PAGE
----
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study:algorithms:o-notation

1.f(n) = O(g(n))

- for sufficiently large value of n, f grows no faster than g
- There exist some constants c and n0 such that, for all n>= n0

, |f(n)| ⇐ c|g(n)|

- n = O(n)
- n^2 = O(n^2)
- 3n^2 + 2n + 5 = O(n^2)
- lower order terms are not counted
- constant coefficeints are not counted

2. Application to algorithm analysis

- we will state the running time of an algorithm using asymptotic notations such as O(n^2)
- It just gives the rate of growth but not the coefficients

3. Some useful computing times

- O(1) < O(log n) < O(n) < O(n log n) < O(n^2) < O(n^3) < O(2^n) < O(n!)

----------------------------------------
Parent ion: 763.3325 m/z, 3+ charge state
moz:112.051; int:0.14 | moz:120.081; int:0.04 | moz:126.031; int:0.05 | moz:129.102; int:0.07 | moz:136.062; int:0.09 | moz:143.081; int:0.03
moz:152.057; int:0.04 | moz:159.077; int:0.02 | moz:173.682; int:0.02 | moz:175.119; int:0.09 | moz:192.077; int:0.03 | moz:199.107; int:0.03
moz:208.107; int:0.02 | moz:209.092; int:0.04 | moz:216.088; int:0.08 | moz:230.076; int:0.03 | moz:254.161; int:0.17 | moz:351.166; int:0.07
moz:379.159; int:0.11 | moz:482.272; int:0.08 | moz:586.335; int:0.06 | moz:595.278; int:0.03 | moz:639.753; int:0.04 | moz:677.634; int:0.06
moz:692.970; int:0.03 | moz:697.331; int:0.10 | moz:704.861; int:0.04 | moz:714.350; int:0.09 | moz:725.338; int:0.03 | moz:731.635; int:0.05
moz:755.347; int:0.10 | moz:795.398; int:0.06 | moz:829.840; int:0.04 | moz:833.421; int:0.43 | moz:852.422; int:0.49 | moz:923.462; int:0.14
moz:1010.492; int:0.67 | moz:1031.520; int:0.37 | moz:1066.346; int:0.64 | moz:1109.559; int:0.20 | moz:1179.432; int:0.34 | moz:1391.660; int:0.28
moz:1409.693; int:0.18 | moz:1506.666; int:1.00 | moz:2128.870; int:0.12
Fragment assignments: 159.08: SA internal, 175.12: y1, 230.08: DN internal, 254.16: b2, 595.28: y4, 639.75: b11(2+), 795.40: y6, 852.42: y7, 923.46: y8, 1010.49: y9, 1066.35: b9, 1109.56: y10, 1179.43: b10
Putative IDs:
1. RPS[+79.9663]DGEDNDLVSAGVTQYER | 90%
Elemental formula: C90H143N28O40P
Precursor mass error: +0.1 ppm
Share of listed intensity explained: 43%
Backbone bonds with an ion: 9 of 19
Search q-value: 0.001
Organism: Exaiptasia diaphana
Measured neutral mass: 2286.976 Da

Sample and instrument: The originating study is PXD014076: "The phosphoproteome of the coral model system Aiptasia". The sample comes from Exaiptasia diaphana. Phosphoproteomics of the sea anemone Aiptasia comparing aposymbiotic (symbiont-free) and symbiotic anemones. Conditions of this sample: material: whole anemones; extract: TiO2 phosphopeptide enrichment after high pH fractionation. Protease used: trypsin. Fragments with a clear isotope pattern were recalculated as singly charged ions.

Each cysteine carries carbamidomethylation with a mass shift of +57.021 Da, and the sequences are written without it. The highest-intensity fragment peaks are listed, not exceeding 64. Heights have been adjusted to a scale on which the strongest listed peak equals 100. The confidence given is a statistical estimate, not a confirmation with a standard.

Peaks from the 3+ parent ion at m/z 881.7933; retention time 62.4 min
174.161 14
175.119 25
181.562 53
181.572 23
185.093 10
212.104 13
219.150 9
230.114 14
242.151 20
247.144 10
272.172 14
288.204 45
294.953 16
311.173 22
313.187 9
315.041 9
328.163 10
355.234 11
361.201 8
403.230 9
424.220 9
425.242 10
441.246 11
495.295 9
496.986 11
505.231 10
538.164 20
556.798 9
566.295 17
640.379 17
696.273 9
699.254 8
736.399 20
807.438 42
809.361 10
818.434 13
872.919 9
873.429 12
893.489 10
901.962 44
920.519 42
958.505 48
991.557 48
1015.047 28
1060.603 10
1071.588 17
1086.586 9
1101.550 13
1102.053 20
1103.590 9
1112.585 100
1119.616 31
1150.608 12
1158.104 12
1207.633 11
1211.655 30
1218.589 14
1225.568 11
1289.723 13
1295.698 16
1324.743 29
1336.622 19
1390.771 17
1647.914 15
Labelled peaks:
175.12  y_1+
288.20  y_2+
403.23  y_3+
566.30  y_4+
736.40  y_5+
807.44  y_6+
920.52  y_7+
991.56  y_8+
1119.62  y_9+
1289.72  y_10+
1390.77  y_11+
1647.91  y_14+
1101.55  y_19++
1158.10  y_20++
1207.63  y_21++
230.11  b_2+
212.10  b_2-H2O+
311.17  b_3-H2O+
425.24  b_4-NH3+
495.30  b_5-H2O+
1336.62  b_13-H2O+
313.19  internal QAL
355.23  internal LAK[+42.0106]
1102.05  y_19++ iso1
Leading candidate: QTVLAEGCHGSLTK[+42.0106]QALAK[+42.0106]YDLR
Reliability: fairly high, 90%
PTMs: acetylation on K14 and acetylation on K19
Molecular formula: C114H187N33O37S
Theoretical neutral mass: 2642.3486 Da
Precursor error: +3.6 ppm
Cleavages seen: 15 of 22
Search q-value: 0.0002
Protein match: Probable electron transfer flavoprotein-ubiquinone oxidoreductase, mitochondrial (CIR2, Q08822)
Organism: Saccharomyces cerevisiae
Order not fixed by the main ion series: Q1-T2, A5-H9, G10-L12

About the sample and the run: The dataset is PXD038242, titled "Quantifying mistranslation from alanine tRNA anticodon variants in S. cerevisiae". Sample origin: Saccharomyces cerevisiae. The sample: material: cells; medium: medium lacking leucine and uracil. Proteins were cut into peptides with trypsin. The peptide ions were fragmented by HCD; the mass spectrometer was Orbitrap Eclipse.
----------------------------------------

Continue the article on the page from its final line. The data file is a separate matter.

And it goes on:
- log 2 n = O(log n)
- log k n = O(log n)
- O(n^m) < O(2^n)

4. When is such an analysis useful?

- ease of programming : though O(n^2) < O(n^3), we may prefer O(n^3) algorithm
- if it has a small constant of proportionality it is easy to program

- In some cases, the features avaliable on a machine make an algorithm especally fast. eg) parallel hardware
- We often do the worst case analysis because it's easy. eg) Quicksort = O(n^2)
- We can not compare two algorithm of the same order

5. Some useful fomulas

- O(f(n)) + O(g(n)) = O(f(n) + g(n))
- O(f(n)) x O(g(n)) = O(f(n) x g(n))
- O(n) + O(n^2) = O(n^2)
- O(n) x O(n^2) = O(n x n^2) = O(n^3)

study/algorithms/o-notation.txt · Last modified: 2019/02/04 14:26 (external edit)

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